East Ayrshire 39,762 44,442 47.2% 52.8% 84,204 84.5%
East Dunbartonshire 30,624 48,314 38.8% 61.2% 78,938 91.0%
East Lothian 27,467 44,283 38.3% 61.7% 71,750 87.6%
East Renfrewshire 24,287 41,690 36.8% 63.2% 65,977 90.4%
Edinburgh 123,927 194,638 38.9% 61.1% 318,565 84.4%
Eilean Siar 9,195 10,544 46.6% 53.4% 19,739 86.2%
Falkirk 50,489 58,030 46.5% 53.5% 108,519 88.7%
Fife 114,148 139,788 45.0% 55.0% 253,936 84.1%
Glasgow 194,779 169,347 53.5% 46.5% 364,126 75.0%
Highland 78,069 87,739 47.1% 52.9% 165,808 87.0%
Inverclyde 27,243 27,329 49.9% 50.1% 54,572 87.4%
Midlothian 26,370 33,972 43.7% 56.3% 60,342 86.8%
Moray 27,232 36,935 42.4% 57.6% 64,167 85.4%
North Ayrshire 47,072 49,016 48.9% 51.1% 96,088 84.4%
North Lanarkshire 115,783 110,922 51.1% 48.9% 226,705 84.4%
Orkney 4,883 10,004 32.8% 67.2% 14,887 83.7%
Perth and Kinross 41,475 62,714 39.8% 60.2% 104,189 86.9%
Renfrewshire 55,466 62,067 47.2% 52.8% 117,533 87.3%
Scottish Borders 27,906 55,553 33.4% 66.6% 83,459 87.4%
Shetland 5,669 9,951 36.3% 63.7% 15,620 84.4%
South Ayrshire 34,402 47,247 42.1% 57.9% 81,649 86.1%
South Lanarkshire 100,990 121,800 45.3% 54.7% 222,790 85.3%
Stirling 25,010 37,153 40.2% 59.8% 62,163 90.1%
West Dunbartonshire 33,720 28,776 54.0% 46.0% 62,396 87.9%
West Lothian 53,342 65,682 44.8% 55.2% 119,024 86.2%
SCOTLAND 1,617,989 2,001,926 44.7% 55.3% 3,619,915 84.6%

Reactions to the result

Domestic reaction

Prime Minister David Cameron said he was "delighted" with the result, going on to say that "it would have broken my heart to see our United Kingdom come to an end and I know that this sentiment was shared not just by people across our country but also around the world".[394]

Alex Salmond, the Scottish First Minister, stated that he accepted the "verdict of the people" and called upon "all Scots to follow suit in accepting the democratic verdict of the people of Scotland". He called the referendum a "triumph for the democratic process and for participation in politics".[394] Salmond confirmed that following the result he would step down as leader of the SNP and Scottish First Minister, saying that "for me as leader my time is nearly over but for Scotland the campaign continues and the dream shall never die."[395]

Northern Ireland's First Minister Peter Robinson and Welsh First Minister Carwyn Jones responded positively to the result. Robinson was "delighted Scotland has voted to remain in the Union".[394]

International reaction

Allegations of voting irregularities

Investigators of Police Scotland are looking into possible voter fraud in the council of Glasgow. Ten voters have discovered that someone had voted under their names at their polling stations across the city. This method of fraud is termed 'personation'.[405][406]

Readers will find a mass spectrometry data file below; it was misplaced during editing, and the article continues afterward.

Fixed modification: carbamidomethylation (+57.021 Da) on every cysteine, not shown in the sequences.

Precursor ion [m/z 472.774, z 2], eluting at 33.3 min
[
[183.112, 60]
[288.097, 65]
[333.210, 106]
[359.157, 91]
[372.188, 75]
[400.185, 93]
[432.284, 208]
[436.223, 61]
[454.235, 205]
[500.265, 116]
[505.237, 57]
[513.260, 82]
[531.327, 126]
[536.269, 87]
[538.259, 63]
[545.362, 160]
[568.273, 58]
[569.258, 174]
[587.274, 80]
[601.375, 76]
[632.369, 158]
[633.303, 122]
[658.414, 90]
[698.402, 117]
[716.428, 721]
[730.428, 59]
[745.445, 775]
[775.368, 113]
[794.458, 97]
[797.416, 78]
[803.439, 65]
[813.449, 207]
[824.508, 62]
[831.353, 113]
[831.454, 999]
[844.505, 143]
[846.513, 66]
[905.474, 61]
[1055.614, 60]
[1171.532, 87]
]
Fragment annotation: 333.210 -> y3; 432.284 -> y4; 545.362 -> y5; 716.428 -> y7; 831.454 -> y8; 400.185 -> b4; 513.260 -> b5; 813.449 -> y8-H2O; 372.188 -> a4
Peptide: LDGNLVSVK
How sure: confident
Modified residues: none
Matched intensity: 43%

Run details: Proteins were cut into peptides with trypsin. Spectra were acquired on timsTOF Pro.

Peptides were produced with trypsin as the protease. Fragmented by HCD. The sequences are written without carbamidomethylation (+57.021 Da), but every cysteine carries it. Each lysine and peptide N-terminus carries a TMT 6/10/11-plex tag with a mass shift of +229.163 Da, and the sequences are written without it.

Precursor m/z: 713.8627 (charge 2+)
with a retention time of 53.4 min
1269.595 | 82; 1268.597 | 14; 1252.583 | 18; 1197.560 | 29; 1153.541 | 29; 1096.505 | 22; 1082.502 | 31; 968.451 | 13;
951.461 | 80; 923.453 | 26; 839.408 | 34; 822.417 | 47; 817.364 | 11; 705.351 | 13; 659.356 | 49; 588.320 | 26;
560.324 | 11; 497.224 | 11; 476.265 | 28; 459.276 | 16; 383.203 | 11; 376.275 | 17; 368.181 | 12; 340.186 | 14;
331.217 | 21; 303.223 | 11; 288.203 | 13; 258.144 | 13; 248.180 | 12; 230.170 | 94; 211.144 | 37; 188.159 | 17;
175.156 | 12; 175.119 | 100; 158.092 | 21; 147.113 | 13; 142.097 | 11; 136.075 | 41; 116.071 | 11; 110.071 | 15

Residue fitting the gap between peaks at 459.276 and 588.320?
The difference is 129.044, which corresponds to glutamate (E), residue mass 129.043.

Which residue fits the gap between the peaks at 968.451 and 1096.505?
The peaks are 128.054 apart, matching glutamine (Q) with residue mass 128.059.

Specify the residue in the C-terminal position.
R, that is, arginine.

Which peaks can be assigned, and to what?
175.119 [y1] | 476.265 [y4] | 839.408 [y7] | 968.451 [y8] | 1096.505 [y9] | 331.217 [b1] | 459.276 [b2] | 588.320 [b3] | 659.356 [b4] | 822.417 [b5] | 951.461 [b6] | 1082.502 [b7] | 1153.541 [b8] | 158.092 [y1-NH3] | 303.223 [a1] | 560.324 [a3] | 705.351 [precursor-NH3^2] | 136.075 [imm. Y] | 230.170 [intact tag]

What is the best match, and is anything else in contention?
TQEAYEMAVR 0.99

A petition demanding a second Scottish independence referendum has gained more than 70,000 signatures in 24 hours. It is based on allegations of vote miscounting and refers to videos posted on YouTube on 19 September that show Sky News' footage of polling stations in Dundee and Edinburgh.[407] In response, the Chief Counting Officer, Mary Pitcaithly, declared that the referendum had been "properly conducted". A spokesperson for the Chief Counting Officer reiterated this point, saying that they were "satisfied that all counts throughout Scotland were properly conducted" and saying that incidents in the footage were being presented as a "'conspiracy' theory".[408]

Violence in Glasgow

On the night of 19 September, violence erupted at George Square in Glasgow city centre, as 'Yes' and 'No' supporters came into confrontation. Hundreds of loyalist unionists arrived to celebrate the 'No' vote and reportedly attacked independence supporters who had been gathered in the square.[409] Many of the unionists waved Union Jacks or loyalist flags and chanted "Rule, Britannia!".[409] Some made Nazi salutes and shouted racist abuse.[409] About 150 police officers were drafted in to separate the groups but some unionists broke through police lines.[409] A number of people were reportedly beaten and bottles were thrown.[410] A press photographer told The Scotsman he saw people being "kicked about" and was forced to flee after being threatened.[410] A Scottish flag was also reportedly burned.[411] The electricity generator of the Sunday Herald, the only newspaper to support independence, was set on fire by two men.[412] Police made eleven arrests and set up an 'incident room'.[410] The violence was condemned by politicians from both the 'Yes' and 'No' camps.[410]

Surge in pro-independence party membership

Following the result of the referendum, thousands of 'Yes' supporters joined a party that supported Scottish independence. The Scottish National Party's membership increased from 25,642 to over 42,000 in the four days following the vote.[413][414] The SNP's membership numbers become comparable with the Liberal Democrats' UK-wide total. Membership of the Scottish Green Party more than doubled from around 2,000 to over 5,000 in the same time frame, while the Scottish Socialist Party also saw membership increase.[414] The parties claimed that many of the new members were former Labour members who voted 'Yes' in the referendum, against their parties adopted position on the matter.[414]

See also